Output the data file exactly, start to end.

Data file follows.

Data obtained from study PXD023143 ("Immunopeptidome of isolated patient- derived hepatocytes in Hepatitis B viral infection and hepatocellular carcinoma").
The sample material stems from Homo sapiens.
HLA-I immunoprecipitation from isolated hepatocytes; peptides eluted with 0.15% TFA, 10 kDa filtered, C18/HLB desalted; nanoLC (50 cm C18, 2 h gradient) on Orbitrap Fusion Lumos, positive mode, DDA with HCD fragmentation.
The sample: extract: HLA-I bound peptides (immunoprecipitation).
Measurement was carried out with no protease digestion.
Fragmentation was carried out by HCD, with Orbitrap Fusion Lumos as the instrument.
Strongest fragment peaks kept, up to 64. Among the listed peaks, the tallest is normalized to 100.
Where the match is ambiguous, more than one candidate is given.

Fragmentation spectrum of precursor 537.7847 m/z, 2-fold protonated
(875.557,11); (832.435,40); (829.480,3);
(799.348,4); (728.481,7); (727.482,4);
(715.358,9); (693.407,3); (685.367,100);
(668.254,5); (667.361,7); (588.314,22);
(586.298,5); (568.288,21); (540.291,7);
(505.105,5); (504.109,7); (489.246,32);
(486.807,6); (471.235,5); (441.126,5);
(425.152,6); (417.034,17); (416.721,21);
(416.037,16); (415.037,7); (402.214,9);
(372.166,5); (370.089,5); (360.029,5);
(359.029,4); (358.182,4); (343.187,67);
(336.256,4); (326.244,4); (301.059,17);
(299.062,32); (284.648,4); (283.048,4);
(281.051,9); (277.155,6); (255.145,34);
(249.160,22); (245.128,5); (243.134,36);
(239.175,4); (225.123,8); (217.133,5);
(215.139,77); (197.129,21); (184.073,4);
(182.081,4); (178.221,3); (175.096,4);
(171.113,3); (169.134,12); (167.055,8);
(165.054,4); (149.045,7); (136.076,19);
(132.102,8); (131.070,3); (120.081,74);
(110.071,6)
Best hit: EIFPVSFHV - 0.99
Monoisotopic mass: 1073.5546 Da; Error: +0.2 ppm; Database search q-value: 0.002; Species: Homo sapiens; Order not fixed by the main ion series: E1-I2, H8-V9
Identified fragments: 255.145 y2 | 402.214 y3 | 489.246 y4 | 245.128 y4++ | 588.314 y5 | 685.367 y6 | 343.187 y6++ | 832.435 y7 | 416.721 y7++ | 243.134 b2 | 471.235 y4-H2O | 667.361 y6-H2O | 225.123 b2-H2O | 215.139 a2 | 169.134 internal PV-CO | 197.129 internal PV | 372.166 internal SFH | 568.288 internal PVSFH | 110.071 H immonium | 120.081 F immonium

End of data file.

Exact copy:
Data obtained from study PXD023143 ("Immunopeptidome of isolated patient- derived hepatocytes in Hepatitis B viral infection and hepatocellular carcinoma").
The sample material stems from Homo sapiens.
HLA-I immunoprecipitation from isolated hepatocytes; peptides eluted with 0.15% TFA, 10 kDa filtered, C18/HLB desalted; nanoLC (50 cm C18, 2 h gradient) on Orbitrap Fusion Lumos, positive mode, DDA with HCD fragmentation.
The sample: extract: HLA-I bound peptides (immunoprecipitation).
Measurement was carried out with no protease digestion.
Fragmentation was carried out by HCD, with Orbitrap Fusion Lumos as the instrument.
Strongest fragment peaks kept, up to 64. Among the listed peaks, the tallest is normalized to 100.
Where the match is ambiguous, more than one candidate is given.

Fragmentation spectrum of precursor 537.7847 m/z, 2-fold protonated
(875.557,11); (832.435,40); (829.480,3);
(799.348,4); (728.481,7); (727.482,4);
(715.358,9); (693.407,3); (685.367,100);
(668.254,5); (667.361,7); (588.314,22);
(586.298,5); (568.288,21); (540.291,7);
(505.105,5); (504.109,7); (489.246,32);
(486.807,6); (471.235,5); (441.126,5);
(425.152,6); (417.034,17); (416.721,21);
(416.037,16); (415.037,7); (402.214,9);
(372.166,5); (370.089,5); (360.029,5);
(359.029,4); (358.182,4); (343.187,67);
(336.256,4); (326.244,4); (301.059,17);
(299.062,32); (284.648,4); (283.048,4);
(281.051,9); (277.155,6); (255.145,34);
(249.160,22); (245.128,5); (243.134,36);
(239.175,4); (225.123,8); (217.133,5);
(215.139,77); (197.129,21); (184.073,4);
(182.081,4); (178.221,3); (175.096,4);
(171.113,3); (169.134,12); (167.055,8);
(165.054,4); (149.045,7); (136.076,19);
(132.102,8); (131.070,3); (120.081,74);
(110.071,6)
Best hit: EIFPVSFHV - 0.99
Monoisotopic mass: 1073.5546 Da; Error: +0.2 ppm; Database search q-value: 0.002; Species: Homo sapiens; Order not fixed by the main ion series: E1-I2, H8-V9
Identified fragments: 255.145 y2 | 402.214 y3 | 489.246 y4 | 245.128 y4++ | 588.314 y5 | 685.367 y6 | 343.187 y6++ | 832.435 y7 | 416.721 y7++ | 243.134 b2 | 471.235 y4-H2O | 667.361 y6-H2O | 225.123 b2-H2O | 215.139 a2 | 169.134 internal PV-CO | 197.129 internal PV | 372.166 internal SFH | 568.288 internal PVSFH | 110.071 H immonium | 120.081 F immonium